There is another thing that I am grateful to my mom for that I wanted to talk about. A couple of years ago, she quit smoking. Now this is a huge achievement for anyone and I applaud every person who makes the effort to quit, for their sake and for their families’ as well.
My mom smoked for over 50 years! And what’s funny is that she never wanted to start smoking to begin with. Back when she was a teenager, smoking was a popular, trendy thing to do – similar to now basically – except that the health impacts weren’t known yet. Everyone who was anyone, smoked. Except for my mom. There are two ‘habits’ that my mom was pushed into by her mom. Drinking coffee – and smoking. My mom was pretty much told that she wasn’t a member of the family unless she smoked. So, at the age of seventeen, desperately wanting her mom’s approval, she made the decision to go ahead and smoke. And as a habit, it was one almost impossible for her to break afterward.
When I was little, both of my parents smoked. I don’t remember exactly how old I was when my dad quit, but I know I was still pretty young. My mom tried to quit then too, but couldn’t. Some of my strongest childhood memories are my dad making cigarette runs to the store for her, me whining and begging for my parents to open the car windows a crack to let the smoke out of the car while driving (I can remember sitting on my mom’s lap in the front seat of the car – and that is so completely illegal nowadays, it’s a wonder I ever survived!), and how my best friend used to be able to tell my doll clothes apart from hers because mine smelled like smoke. At the time, I usually barely noticed the smoke smell in our house and on my stuff. I don’t even want to think about the amount of secondhand smoke I was exposed to while growing up. But nobody knew quite how much of a health issue it was back then really either.
Once I moved away from home, I became so sensitive to cigarette smoke that I can’t stand even a whiff of it now. Spending any amount of time in a bowling alley or restaurant where smoking is occurring makes my eyes sting. I don’t really know anyone else who smokes now but my mom would always spend her time out on our front porch or back patio, even in the cold and snow, with her coffee and cigarette several times a day while visiting us. She never complained about smoking outside or even asked us to sit at a smoking section in a restaurant – by then she knew what a horrible habit it is and didn’t want to expose us to it any more than she had to. Especially once the girls were born.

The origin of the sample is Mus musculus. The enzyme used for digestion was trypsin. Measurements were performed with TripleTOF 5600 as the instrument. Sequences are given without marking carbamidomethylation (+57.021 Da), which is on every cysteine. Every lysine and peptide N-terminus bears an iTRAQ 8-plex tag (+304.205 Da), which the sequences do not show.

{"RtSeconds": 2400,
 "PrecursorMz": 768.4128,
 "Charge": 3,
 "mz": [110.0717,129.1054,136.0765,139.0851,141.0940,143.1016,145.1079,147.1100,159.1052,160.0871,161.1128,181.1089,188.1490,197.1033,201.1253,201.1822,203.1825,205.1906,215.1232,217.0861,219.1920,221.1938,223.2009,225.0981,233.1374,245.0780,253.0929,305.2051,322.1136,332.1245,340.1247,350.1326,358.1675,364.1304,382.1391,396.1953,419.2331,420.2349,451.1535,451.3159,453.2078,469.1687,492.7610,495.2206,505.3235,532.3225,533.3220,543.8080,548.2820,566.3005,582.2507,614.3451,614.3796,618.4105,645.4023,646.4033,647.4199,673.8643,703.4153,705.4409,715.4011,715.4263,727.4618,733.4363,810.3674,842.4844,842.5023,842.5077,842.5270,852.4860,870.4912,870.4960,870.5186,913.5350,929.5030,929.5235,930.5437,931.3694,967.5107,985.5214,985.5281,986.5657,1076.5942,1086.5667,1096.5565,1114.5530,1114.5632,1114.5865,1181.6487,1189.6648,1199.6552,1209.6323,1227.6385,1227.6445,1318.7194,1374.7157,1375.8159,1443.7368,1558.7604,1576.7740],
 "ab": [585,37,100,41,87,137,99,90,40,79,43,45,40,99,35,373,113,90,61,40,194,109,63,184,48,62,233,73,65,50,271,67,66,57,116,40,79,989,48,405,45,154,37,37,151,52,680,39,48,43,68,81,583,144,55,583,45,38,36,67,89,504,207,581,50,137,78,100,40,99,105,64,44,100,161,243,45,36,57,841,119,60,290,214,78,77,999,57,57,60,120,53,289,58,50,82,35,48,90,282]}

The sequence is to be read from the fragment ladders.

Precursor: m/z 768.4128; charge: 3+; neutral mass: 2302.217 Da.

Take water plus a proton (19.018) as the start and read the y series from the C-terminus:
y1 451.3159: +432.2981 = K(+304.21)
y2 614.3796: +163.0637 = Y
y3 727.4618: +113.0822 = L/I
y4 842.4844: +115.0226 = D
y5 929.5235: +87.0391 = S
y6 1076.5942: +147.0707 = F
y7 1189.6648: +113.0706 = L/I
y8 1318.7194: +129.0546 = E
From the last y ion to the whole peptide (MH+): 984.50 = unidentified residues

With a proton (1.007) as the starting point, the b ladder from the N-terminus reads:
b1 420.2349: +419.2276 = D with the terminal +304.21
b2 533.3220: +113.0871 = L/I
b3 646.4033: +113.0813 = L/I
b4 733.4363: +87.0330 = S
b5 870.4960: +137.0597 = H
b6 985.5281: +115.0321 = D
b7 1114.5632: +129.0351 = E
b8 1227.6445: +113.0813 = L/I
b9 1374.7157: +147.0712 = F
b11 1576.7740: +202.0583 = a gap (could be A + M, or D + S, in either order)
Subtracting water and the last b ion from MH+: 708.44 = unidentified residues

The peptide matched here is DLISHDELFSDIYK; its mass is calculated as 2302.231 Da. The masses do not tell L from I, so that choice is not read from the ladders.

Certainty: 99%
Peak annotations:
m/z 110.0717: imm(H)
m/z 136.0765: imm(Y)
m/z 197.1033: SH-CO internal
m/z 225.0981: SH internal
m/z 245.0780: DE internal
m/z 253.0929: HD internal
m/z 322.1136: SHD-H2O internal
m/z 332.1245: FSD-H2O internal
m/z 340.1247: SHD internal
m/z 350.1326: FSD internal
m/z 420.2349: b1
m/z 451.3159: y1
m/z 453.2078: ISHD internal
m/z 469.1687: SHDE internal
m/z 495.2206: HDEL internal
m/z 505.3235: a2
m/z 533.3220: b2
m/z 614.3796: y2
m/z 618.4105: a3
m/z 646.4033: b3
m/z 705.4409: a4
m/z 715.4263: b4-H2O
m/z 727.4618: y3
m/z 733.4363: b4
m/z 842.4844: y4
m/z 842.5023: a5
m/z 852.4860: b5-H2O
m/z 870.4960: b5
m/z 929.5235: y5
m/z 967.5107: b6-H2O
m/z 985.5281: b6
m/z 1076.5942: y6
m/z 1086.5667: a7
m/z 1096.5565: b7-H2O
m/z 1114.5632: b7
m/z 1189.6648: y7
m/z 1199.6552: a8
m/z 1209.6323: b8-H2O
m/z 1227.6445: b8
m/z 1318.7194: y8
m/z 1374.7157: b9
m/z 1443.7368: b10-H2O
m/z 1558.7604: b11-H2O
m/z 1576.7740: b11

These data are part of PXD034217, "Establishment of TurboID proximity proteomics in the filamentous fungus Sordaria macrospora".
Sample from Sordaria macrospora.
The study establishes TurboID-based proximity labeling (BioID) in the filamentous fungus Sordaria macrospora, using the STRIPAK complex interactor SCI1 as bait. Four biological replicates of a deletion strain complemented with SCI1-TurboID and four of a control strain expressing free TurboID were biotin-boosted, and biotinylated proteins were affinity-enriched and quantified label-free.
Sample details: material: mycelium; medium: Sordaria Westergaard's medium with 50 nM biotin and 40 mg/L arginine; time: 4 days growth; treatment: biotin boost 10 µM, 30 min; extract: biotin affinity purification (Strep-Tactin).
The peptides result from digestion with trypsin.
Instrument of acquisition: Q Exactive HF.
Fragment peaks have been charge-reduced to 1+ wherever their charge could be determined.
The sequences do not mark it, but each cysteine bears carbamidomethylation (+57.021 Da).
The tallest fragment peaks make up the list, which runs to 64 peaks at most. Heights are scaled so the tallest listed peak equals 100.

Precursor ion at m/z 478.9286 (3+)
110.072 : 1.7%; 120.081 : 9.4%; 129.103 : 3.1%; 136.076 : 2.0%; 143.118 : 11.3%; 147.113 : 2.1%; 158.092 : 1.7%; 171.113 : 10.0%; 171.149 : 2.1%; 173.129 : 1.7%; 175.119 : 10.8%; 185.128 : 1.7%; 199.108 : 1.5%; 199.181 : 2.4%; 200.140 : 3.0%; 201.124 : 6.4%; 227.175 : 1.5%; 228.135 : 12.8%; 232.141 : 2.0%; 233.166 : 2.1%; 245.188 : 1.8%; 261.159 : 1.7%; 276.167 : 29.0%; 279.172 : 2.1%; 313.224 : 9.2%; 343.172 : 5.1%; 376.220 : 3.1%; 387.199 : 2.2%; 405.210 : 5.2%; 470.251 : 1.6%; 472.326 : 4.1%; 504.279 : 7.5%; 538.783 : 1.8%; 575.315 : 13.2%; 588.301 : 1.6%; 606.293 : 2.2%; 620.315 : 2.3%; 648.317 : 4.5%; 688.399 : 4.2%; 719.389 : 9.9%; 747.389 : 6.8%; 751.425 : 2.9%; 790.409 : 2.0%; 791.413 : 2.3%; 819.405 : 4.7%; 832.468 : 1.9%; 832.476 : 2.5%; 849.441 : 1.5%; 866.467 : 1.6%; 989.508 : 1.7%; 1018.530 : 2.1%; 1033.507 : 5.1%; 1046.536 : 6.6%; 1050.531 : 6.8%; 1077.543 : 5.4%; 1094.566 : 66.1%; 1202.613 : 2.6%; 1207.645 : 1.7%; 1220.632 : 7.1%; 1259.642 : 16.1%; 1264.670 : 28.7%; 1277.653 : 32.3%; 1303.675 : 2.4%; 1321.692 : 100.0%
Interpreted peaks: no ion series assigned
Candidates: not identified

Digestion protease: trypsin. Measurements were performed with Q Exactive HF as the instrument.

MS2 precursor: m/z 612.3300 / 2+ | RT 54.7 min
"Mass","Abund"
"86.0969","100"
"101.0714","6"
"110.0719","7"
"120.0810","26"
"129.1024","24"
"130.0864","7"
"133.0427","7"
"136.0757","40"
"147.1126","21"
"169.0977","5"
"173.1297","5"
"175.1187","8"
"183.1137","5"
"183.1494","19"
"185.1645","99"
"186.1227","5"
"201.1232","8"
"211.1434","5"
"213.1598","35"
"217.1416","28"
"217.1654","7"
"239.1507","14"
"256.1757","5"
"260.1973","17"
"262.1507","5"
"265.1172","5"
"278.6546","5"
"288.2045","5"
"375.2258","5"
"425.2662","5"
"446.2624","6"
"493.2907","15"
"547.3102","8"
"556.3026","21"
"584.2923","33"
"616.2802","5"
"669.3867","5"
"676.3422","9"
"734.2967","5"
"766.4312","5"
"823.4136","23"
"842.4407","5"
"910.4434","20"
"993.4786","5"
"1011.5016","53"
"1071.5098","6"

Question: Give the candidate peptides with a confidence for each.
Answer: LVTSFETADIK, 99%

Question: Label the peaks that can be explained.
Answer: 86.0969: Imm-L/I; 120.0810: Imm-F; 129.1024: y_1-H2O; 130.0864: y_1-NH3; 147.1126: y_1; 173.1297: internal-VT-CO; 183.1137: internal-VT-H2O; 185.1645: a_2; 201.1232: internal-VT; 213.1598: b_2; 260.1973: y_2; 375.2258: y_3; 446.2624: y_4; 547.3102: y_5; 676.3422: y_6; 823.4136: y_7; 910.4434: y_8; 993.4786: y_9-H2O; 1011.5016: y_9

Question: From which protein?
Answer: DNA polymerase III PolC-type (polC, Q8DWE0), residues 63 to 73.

A few years ago, financial considerations finally forced my mom to cut down. She went down to 4 cigarettes a day and held to that for quite a while. Two things finally changed and gave her the motivation to finally quit once and for all. First, she had surgery to clear a blockage in her carotid artery. This is something that runs in her family and she was told at the time to stop smoking. She couldn’t. Then, two summers ago, she was diagnosed with emphysema. Finally, she realized that if she wanted to live long enough to be around while my kids grow up, she had to stop. And she did. She now munches on Mentos mints or “Grandma’s candies” as my girls call them almost continually, but as far as I know, she hasn’t touched a cigarette since. And she looks and acts so much healthier than she had for a long, long time before.
I hope my girls never pick up a cigarette when they get older. I hope they take after me – I’ve never even tried one. Partly because my mom used to joke that she would kill us if we ever started the filthy habit (yes, she was joking, but I did take her just a teensy bit seriously!). Thank you for that, mom!